Tobacco, obesity and lack of physical activity are the top three threats to the future health and productivity of Arkansans, according to a leading health professional.

In promoting the Healthy Active Arkansas 10-year plan, which aims to reduce the state’s body mass index by 5 percent and save the state $2 billion in health costs, Dr. Joseph Thompson of the Arkansas Center for Health Improvement told a group of business leaders Friday at the Fort Smith Regional Chamber of Commerce First Friday Breakfast there was progress being made to cut adult tobacco use in Arkansas, but e-cigarettes are gaining ground in the younger set.

“Today we are losing the battle on vaping in our kids” said Thompson, a professor at the University of Arkansas for Medical Sciences. “10 percent of Arkansas high school students have used an e-cigarette in the last 30 days … It’s happening in schools and out of schools.”

E-cigarettes are not taxed the same and some rules don’t apply to them the same way they do as with regular cigarettes, the doctor added. One in four adults in the state still use tobacco.

“There’s a movement inside of your legislature right now to even this up and protect our youth. I’m seriously concerned that we’re going to have a nicotine addiction that takes over our next generation,” Thompson said.

Arkansas is also one of the most obese states in the nation, surpassing the 33 percent mark in 2017. The percentage of people whose body mass index qualifies as “obese” was about 16 percent in the state 20 years ago. About 12 percent of Arkansans have Type 2 diabetes now, too, the doctor said.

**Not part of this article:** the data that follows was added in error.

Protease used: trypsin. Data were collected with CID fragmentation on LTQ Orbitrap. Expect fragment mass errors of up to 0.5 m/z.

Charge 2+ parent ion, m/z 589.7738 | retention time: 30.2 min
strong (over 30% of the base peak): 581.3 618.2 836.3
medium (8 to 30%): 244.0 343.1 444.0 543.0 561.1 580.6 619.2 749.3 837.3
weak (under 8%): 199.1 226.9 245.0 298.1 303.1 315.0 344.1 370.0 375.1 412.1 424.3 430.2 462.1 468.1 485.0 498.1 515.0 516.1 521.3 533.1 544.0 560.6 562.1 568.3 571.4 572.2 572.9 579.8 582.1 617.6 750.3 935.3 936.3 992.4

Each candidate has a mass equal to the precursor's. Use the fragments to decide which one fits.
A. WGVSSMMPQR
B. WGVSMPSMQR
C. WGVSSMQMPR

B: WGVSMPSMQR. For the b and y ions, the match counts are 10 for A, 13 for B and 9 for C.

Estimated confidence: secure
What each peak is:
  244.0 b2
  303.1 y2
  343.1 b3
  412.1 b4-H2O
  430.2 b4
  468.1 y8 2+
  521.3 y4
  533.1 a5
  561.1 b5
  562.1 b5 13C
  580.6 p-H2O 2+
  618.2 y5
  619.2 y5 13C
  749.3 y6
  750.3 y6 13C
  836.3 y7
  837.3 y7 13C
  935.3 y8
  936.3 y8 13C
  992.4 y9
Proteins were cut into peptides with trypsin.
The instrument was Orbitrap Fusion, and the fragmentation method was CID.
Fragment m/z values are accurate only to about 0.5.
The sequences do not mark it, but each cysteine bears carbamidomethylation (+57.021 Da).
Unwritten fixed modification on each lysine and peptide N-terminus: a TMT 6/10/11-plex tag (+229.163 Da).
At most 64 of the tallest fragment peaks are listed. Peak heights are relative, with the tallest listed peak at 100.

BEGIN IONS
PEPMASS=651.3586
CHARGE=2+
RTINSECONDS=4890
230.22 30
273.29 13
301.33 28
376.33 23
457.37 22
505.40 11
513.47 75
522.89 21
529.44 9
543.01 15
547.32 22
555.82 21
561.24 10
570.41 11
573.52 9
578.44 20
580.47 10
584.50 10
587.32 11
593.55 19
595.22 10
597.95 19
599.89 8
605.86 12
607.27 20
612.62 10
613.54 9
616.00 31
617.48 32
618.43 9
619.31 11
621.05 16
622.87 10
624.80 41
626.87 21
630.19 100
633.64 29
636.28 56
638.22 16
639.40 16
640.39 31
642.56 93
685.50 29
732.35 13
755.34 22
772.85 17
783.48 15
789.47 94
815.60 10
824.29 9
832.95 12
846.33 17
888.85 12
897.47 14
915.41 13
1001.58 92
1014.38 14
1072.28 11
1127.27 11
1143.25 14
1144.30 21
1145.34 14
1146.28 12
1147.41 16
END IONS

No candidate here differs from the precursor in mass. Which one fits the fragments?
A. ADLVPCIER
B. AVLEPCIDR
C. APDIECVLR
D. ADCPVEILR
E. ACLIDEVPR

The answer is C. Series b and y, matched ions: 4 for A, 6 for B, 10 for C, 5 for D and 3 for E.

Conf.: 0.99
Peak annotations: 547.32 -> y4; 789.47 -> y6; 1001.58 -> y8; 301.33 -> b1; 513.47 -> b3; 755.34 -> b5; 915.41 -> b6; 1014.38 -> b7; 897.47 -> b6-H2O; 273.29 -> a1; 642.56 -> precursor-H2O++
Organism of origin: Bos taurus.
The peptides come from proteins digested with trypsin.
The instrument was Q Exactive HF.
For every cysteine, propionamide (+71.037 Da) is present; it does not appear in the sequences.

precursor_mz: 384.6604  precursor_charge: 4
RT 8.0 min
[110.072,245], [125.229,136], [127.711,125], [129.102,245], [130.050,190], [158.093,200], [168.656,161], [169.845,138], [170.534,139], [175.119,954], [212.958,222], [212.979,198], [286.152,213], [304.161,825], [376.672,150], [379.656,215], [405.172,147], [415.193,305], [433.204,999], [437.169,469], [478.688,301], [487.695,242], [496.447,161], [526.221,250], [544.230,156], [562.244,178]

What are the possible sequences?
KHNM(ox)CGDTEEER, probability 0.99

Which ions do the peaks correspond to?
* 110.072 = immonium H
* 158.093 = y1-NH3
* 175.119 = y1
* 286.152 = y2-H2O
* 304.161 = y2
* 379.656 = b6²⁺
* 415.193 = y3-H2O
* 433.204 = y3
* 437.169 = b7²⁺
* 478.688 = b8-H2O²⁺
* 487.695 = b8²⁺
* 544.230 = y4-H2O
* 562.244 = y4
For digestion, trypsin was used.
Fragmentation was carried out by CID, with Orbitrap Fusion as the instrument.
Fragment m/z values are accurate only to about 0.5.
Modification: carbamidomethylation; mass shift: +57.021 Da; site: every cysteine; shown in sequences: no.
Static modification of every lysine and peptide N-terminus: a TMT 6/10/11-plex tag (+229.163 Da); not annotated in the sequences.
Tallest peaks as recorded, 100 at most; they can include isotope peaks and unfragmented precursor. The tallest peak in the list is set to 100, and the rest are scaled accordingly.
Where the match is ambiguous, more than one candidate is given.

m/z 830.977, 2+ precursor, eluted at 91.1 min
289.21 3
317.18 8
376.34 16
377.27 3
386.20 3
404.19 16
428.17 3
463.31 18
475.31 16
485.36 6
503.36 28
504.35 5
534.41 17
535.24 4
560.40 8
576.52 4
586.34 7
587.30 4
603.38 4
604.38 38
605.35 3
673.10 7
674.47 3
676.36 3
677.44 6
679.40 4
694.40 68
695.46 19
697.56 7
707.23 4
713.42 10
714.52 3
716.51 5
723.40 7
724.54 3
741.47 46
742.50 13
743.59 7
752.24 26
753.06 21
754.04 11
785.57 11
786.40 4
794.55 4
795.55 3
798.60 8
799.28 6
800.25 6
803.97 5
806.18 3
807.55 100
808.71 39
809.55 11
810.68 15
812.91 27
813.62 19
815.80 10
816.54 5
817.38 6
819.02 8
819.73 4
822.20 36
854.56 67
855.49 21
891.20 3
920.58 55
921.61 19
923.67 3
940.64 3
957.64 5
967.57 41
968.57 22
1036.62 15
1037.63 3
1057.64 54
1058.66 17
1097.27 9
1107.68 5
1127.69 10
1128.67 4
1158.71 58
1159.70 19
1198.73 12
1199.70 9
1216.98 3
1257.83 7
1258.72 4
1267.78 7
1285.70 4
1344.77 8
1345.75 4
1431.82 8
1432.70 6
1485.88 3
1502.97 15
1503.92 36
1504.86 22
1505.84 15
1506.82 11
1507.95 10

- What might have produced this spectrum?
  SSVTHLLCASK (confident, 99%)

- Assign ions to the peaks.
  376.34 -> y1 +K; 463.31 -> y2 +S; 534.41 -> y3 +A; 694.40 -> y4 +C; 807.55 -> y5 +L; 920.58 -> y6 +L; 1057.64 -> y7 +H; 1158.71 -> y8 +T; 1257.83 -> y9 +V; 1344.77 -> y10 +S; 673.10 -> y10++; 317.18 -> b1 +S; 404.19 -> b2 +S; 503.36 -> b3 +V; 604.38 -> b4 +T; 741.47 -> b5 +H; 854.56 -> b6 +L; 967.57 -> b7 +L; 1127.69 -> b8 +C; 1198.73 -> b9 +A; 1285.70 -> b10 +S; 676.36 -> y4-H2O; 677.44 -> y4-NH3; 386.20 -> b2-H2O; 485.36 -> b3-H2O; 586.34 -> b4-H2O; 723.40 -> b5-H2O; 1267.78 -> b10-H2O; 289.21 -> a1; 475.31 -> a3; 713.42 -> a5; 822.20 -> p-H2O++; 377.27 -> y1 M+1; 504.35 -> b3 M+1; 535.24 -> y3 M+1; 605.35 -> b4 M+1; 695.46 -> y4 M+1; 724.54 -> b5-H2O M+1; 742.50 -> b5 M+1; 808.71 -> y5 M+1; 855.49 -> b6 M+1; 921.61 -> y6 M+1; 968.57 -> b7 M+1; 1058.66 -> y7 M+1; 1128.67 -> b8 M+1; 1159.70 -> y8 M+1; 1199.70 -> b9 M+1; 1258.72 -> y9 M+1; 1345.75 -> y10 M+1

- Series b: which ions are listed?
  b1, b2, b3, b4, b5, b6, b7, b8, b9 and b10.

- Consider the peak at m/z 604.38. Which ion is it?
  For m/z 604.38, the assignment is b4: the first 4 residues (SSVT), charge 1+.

“It’s costing our families quality of life of their loved ones, costing our businesses insurance costs and sucking up resources in our community that otherwise would not be needed,” Thompson said. “The CDC (Centers for Disease Control and Prevention) says our next generation of kids may be the first to have a shorter lifespan than their parents.”

Healthy Active Arkansas also encourages communities to make building requirements that call for more sidewalks in urban areas to “stimulate activity.” Walkable overpasses on busy streets and highways are also encouraged, he added.

Using local produce in schools, bringing back recess in schools, 15-minute walk breaks instead of smoke breaks at places of business, decreasing sugar-sweetened drinks, promoting breastfeeding to young mothers-to-be, and promoting small changes in healthy eating habits are other parts of Health Active Arkansas, the doctor added.

“If we could reduce sugar sweetened beverages alone we would be halfway to our goal,” Thompson said. “And yes that includes sweet tea.”

Several local companies were recognized Friday as winners of the Fort Smith Regional Chamber of Commerce’s annual Healthy Workplace Award winners for their participation in Wellness Week. About 180 chamber members attended the event.

U.S. Sen. John Boozman, R-Ark., said although North Korea and U.S.-Mexico border security is a couple major challenge for the United States, health is one of the largest issues facing the nation.

“It’s one we talk a lot about but we simply are not moving in the right direction,” Boozman said when congratulating the businesses on their Healthy Workplace Awards given by the chamber of commerce. “It’s something we have to address.”

U.S. Rep. Steve Womack, R-3rd District, said healthcare costs are the fastest-growing segment of mandatory spending — over pensions and retirement.

Before offering some other “sobering” information about the national deficit and national debt, Womack, the ranking Republican member of the House Budget Committee, said health and drug abuse are the “two great, real preventable challenges facing our country and it is within our ability to solve the problem if we just muster the courage to do it.”